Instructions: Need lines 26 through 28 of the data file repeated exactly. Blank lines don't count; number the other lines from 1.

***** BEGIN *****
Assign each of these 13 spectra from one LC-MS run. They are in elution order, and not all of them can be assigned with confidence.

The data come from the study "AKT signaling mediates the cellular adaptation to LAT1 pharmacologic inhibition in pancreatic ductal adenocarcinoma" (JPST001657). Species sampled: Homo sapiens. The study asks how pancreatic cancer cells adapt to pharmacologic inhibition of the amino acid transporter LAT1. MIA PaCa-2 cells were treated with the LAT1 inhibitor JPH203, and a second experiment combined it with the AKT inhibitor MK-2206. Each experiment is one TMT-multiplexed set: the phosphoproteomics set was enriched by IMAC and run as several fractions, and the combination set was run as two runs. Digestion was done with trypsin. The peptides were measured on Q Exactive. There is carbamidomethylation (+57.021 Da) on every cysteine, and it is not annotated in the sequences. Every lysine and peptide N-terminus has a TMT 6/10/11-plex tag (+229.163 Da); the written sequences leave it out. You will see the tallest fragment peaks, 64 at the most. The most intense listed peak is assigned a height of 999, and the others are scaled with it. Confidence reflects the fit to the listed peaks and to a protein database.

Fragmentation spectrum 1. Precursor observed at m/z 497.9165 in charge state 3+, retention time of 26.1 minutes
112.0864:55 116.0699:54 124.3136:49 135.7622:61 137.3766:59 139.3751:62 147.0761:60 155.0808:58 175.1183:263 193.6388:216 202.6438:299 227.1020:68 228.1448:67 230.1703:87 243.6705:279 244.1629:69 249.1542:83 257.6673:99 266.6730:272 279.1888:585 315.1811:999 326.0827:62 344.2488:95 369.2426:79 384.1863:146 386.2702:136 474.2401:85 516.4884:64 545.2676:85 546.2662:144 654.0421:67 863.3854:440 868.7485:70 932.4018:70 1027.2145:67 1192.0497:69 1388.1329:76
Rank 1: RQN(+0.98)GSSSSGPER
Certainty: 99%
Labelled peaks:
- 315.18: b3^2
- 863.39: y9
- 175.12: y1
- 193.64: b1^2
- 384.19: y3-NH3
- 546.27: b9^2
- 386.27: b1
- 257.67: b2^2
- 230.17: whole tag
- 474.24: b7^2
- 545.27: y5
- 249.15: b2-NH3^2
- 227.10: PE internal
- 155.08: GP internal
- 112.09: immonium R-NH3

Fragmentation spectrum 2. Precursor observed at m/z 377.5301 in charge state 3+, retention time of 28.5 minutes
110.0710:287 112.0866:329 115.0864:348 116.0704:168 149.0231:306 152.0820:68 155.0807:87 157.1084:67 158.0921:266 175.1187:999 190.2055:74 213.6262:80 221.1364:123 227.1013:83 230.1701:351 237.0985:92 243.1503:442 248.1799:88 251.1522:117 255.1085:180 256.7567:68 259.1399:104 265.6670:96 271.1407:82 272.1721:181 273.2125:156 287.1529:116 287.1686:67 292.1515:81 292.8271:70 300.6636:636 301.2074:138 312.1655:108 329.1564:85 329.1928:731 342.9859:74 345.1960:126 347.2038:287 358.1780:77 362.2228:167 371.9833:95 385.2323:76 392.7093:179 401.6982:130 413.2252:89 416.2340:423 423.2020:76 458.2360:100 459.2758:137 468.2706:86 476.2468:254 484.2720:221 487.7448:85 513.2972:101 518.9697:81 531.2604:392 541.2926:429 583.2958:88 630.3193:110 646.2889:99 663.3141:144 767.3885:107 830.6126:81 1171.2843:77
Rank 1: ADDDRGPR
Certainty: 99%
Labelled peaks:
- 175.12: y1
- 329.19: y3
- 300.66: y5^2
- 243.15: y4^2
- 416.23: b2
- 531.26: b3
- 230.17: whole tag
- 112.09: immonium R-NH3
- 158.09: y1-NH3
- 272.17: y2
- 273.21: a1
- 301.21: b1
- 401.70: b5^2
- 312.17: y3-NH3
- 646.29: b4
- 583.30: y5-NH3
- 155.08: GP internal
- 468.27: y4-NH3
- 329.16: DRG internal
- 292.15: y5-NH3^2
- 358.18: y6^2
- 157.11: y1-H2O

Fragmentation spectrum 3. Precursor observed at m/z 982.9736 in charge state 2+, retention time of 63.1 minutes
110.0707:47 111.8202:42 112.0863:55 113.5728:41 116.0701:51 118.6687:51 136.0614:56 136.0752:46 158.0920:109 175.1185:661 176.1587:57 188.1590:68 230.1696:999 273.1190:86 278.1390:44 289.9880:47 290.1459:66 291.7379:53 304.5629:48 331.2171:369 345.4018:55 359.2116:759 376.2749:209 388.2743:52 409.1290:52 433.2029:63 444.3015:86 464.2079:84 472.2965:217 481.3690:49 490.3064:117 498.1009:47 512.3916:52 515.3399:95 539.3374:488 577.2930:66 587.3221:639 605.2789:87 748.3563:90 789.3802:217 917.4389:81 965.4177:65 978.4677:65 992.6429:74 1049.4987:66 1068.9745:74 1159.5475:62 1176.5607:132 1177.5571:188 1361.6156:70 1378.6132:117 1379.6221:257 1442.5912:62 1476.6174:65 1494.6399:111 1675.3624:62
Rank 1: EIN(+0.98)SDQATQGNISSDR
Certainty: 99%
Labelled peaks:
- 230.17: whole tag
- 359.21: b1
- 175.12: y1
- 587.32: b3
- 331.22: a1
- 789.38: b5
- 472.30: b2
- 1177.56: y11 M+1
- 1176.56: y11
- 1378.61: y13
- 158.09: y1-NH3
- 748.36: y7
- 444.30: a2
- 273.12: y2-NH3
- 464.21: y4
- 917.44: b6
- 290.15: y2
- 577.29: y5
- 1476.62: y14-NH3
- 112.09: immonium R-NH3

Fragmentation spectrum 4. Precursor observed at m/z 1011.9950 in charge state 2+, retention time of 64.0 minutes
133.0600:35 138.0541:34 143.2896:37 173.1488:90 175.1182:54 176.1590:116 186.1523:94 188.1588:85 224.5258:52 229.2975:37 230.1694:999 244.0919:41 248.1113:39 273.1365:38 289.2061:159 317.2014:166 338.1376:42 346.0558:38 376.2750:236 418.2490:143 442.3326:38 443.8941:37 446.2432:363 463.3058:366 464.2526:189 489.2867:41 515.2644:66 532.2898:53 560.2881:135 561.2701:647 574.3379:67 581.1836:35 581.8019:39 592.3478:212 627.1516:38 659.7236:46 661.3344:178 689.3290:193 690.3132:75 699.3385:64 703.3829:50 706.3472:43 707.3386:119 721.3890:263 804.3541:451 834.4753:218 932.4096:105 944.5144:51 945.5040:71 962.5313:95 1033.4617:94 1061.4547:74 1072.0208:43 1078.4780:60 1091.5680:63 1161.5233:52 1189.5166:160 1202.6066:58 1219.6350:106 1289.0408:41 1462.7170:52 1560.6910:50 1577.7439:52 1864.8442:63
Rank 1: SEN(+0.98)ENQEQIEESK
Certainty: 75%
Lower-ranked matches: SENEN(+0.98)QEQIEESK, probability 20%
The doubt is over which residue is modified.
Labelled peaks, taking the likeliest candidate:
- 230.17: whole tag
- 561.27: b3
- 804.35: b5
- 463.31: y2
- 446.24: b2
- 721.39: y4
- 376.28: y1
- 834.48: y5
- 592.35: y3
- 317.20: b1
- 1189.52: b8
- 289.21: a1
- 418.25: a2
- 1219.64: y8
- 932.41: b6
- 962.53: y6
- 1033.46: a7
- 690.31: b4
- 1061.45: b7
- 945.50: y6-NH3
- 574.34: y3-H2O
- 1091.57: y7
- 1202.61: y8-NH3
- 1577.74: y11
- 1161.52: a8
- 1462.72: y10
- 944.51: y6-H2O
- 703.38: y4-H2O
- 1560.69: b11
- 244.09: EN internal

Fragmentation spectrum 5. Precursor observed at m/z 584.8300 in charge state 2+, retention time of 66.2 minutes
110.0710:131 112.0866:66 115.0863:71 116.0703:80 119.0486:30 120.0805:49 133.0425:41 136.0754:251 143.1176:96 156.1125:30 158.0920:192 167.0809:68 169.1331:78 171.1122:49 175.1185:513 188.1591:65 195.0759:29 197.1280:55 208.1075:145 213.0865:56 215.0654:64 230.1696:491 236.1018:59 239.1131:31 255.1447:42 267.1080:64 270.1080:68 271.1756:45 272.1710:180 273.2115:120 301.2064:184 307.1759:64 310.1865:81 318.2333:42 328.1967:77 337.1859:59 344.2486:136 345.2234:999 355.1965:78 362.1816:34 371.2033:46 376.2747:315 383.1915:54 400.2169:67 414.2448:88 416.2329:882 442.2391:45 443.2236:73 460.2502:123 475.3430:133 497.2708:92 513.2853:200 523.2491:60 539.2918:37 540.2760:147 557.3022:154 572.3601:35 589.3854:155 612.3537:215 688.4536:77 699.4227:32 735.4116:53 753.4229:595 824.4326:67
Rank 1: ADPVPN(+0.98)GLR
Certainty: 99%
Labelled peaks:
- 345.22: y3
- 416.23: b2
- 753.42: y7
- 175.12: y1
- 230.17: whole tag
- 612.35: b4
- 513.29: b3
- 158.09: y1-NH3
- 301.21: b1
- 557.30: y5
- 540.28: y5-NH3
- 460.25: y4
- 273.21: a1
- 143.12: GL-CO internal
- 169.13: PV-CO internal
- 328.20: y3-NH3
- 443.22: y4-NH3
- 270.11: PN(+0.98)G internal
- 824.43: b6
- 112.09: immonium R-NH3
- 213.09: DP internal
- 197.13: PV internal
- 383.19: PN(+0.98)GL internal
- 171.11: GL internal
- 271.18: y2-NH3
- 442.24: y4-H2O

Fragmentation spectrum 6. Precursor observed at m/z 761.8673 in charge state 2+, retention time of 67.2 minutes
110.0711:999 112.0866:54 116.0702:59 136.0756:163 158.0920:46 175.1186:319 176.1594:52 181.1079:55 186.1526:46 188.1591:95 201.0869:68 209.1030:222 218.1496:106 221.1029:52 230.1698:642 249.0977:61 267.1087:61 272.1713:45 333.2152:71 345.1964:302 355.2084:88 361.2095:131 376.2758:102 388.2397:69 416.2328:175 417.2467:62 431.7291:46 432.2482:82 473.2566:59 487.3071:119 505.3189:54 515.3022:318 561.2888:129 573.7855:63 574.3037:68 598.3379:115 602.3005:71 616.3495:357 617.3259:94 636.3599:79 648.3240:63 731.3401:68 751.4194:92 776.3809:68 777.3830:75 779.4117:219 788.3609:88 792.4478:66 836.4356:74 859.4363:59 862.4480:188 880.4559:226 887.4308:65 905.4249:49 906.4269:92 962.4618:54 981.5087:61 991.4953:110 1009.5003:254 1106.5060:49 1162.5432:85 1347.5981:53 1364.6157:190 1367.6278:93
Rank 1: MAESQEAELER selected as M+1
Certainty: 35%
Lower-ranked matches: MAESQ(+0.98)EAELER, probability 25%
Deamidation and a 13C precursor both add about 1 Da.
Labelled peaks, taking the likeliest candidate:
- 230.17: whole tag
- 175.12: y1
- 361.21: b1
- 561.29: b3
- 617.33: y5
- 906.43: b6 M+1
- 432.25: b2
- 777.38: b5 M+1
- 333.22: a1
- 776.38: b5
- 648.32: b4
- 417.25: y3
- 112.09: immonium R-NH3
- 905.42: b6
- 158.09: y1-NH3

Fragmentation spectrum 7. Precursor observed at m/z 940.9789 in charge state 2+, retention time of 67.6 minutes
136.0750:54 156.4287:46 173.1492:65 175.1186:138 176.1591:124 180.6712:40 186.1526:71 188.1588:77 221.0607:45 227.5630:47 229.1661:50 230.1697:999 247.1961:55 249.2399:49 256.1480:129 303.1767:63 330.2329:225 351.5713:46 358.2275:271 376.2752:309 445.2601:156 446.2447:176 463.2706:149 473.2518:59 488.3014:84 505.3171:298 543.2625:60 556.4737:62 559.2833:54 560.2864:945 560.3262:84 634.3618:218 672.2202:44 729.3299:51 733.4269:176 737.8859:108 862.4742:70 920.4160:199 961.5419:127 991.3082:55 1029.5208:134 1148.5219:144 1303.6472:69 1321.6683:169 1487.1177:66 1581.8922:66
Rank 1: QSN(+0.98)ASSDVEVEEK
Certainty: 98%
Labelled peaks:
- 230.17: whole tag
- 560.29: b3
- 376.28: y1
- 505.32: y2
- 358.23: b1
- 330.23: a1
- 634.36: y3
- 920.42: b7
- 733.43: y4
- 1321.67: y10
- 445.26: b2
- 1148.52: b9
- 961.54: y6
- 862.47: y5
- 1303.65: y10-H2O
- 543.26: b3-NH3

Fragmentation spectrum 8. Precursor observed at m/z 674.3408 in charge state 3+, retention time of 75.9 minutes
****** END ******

Certainty: 99%
Labelled peaks:
- 175.12: y1